On 10/17/2017 03:16 PM, Robert Haas wrote:
> On Sat, Oct 14, 2017 at 2:14 PM, Tomas Vondra
> <tomas.von...@2ndquadrant.com> wrote:
>> I propose is to add a new cursor option (PARALLEL), which would allow
>> parallel plans for that particular user-defined cursor. Attached is an
>> experimental patch doing this (I'm sure there are some loose ends).
> I think you would need to do a huge amount of additional work in
> order to actually make this robust. I believe that a fair amount of
> what goes on in parallel mode right now is checked with elog() if we
> think that it's unreachable without writing C code -- but this will
> make a lot of those things reachable, which means they would need to
> be checked some other way.

Sure, additional checks may be necessary. I've tried to come up with
examples causing crashes, and haven't succeeded. Of course, that's no
proof of correctness, so if you have an example that will crash and burn
I'd like to see see it.

In general, it may be acceptable to rely on the elog() checks - which is
pretty much what the FETCH+INSERT+SHARE example I shared in the first
message of this thread does. I agree it's not particularly convenient,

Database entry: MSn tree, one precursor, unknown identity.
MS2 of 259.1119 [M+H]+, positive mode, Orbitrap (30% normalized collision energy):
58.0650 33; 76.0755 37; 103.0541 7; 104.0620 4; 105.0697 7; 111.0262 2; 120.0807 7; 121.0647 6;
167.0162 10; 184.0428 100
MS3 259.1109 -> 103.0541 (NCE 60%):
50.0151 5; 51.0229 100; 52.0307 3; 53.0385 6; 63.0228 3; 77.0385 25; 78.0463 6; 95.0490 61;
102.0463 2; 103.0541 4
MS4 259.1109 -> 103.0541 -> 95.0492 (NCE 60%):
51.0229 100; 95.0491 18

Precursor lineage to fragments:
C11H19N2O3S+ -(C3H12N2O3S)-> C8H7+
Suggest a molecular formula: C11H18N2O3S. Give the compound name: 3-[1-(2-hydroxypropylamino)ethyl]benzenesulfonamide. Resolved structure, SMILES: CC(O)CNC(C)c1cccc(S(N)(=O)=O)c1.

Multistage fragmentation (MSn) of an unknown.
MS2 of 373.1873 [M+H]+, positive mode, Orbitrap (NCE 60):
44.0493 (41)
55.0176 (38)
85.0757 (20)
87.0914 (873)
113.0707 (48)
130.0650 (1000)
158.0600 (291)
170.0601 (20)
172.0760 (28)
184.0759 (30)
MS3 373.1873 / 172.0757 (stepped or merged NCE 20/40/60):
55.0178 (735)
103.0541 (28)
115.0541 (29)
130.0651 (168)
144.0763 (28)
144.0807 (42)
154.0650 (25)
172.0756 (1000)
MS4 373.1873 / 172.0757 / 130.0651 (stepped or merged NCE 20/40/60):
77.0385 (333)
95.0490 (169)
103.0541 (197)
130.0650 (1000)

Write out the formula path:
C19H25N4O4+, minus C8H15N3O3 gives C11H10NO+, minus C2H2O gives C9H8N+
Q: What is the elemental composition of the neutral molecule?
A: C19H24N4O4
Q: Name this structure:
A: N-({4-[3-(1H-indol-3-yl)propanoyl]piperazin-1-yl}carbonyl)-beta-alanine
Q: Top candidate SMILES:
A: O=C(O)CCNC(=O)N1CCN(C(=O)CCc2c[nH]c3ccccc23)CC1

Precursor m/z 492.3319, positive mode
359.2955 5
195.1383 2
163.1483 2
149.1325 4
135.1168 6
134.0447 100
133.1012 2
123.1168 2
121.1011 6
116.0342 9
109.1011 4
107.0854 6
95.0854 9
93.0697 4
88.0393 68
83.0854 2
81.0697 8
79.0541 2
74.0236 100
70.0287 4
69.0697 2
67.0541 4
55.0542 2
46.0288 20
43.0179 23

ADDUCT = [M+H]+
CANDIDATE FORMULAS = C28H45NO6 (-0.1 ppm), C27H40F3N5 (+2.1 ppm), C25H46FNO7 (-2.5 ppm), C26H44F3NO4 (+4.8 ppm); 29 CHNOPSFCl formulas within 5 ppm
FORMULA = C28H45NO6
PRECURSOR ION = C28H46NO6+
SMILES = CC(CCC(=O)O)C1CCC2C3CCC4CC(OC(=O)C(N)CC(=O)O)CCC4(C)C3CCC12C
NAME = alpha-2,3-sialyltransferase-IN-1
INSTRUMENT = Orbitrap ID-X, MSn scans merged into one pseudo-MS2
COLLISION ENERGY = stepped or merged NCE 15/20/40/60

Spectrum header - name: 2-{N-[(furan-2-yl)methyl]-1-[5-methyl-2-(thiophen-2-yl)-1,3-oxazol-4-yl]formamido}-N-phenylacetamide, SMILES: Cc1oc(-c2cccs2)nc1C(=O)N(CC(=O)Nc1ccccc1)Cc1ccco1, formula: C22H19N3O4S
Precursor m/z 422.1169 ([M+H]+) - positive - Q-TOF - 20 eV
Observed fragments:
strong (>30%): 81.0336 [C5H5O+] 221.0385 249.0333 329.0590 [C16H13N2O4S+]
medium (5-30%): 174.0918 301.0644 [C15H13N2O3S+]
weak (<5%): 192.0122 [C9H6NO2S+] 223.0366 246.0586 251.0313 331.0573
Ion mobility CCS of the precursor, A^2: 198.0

and perhaps we should replace it with checks while planning the queries.

> Also, I doubt this guarantees that we won't try to call
> parallel-unsafe functions will parallel mode is active, so things
> will just blow up in whatever way they do, maybe crashing the server
> or rendering the database inconsistent or whatever.

Probably. What happens right now is that declaring the cursor switches
the whole transaction into parallel mode (EnterParallelMode), so if you
do FETCH + INSERT + FETCH that will fail with elog(ERROR).

But yeah, this should probably be checked at planning time, and the
whole query should fail if the transaction is in parallel mode and the
query contains unsafe/restricted functions.

> Possibly I'm overestimating the extent of the danger, but I don't
> think so.  You're try to take a mechanism that was only ever meant to
> be active during the course of one query and applying it for long
> periods of time during which a user can do anything, with basically no
> upgrade of the infrastructure.  I think something like this could be
> made to work if you put a large amount of energy into it, but I think
> the patch as proposed is about the easiest 3-5% of what would actually
> be required to cover all the holes.

Well, soliciting feedback like this was one of the points of sharing the
experimental patch, so thank you for that. I'm not sure if the estimate
of 3-5% is accurate, but I'm sure the patch is incomplete - which is why
I marked it as experimental, after all.


Tomas Vondra                  http://www.2ndQuadrant.com
PostgreSQL Development, 24x7 Support, Remote DBA, Training & Services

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